Current Carbon dioxide levels highest in past 2.1 mn years

Current Carbon dioxide levels highest in past 2.1 mn years

The study published in Thursday's edition of Journal 'Science' says the present levels of carbon dioxide are 38 per cent higher than the levels that hovered around 280 parts per million during last 2.1 million years.

The researchers from Columbia University say that estimation of atmospheric carbon dioxide for the period will give an insight in the cooling and warming cycles of planet earth.

Carbon dioxide is a principal green house gas which traps the warm infrared rays coming from Sun and blocks them from being reflected again in the space by the Earth's surface.

This helps in maintaining adequate temperature on Earth making it livable but its rapid increase emanating from human activities like vehicles, factories etc is increasing temperature to an extent that large scale climate change is becoming inevitable.

Through the analysis of carbon dioxide, scientists helped them rule out that dip in gas levels was the factor for ice ages growing longer and more intense some 8.5 lakh years ago.

"The findings also confirm the suspicion that higher carbon dioxide levels coincided with warmer intervals during the study period," lead author Barbel Honisch, a geo-chemist at Lamont-Doherty Earth Observatory at Columbia University says.

He along with his team reconstructed the levels of the gas by analysing microbes buried in the Atlantic Ocean for lakhs of years. Using modern analytical techniques, the team managed to estimate the levels of carbon dioxide when they would have been alive.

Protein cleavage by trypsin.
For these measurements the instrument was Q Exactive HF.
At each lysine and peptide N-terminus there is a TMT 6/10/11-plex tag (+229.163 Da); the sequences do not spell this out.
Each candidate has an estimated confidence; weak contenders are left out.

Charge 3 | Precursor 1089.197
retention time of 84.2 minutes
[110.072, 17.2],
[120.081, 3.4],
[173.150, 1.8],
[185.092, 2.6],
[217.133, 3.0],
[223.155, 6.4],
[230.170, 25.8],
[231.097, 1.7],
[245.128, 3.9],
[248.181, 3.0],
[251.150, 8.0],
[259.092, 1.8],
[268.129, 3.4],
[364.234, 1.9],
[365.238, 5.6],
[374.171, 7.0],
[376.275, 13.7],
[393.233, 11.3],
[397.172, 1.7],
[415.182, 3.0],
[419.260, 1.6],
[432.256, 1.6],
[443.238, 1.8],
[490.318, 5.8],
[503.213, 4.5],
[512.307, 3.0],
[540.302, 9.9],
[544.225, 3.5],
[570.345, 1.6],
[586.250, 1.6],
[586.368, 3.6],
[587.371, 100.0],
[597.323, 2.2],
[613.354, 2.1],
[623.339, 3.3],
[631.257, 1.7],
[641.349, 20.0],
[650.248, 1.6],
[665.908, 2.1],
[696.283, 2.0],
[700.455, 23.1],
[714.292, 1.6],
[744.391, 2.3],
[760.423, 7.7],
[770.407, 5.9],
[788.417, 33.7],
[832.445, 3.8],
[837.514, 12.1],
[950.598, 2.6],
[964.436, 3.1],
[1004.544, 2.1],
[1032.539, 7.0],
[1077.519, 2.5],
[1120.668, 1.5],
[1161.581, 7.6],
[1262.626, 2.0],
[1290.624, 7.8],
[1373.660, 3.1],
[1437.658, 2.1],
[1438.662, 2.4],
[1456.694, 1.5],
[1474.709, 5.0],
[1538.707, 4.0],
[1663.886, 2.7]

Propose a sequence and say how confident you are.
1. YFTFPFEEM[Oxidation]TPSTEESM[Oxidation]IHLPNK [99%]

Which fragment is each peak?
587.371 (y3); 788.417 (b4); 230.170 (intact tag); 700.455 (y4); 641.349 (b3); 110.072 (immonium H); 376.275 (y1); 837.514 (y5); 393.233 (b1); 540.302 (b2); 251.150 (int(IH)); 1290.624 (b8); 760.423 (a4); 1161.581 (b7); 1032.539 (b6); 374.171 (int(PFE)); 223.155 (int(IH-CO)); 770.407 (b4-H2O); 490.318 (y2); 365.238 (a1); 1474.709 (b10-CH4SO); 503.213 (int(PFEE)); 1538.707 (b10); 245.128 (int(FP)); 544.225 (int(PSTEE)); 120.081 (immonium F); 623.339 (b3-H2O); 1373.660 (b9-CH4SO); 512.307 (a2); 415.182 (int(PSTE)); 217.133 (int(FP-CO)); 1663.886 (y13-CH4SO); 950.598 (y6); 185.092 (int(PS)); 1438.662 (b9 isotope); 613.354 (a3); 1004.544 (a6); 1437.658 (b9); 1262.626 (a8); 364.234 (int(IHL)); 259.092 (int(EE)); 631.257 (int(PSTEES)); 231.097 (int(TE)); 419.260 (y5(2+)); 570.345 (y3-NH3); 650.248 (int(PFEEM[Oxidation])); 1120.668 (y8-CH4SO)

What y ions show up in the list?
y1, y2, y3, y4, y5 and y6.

The method helped them estimate levels much beyond the period that could be analyzed using the polar ice method where scientists use the gas trapped between the ice to estimate the levels.

"This method helped to see further back than the precision records preserved in cores of polar ice, which go back only eight lakh years," Honisch said. "Our data continues to suggest that greenhouse gases and global climate are intimately linked."

The length of ice age is dependent on earth's orbit and tilt which determines the amount of sunlight that falls on each hemisphere.

Two million years ago ice ages were following cycle of 41,000 years but about 8.5 lakh years their length expanded to one lakh years. The phenomenon, it was speculated, was the result of drop in gas level but the present study refuted the speculation, researchers say.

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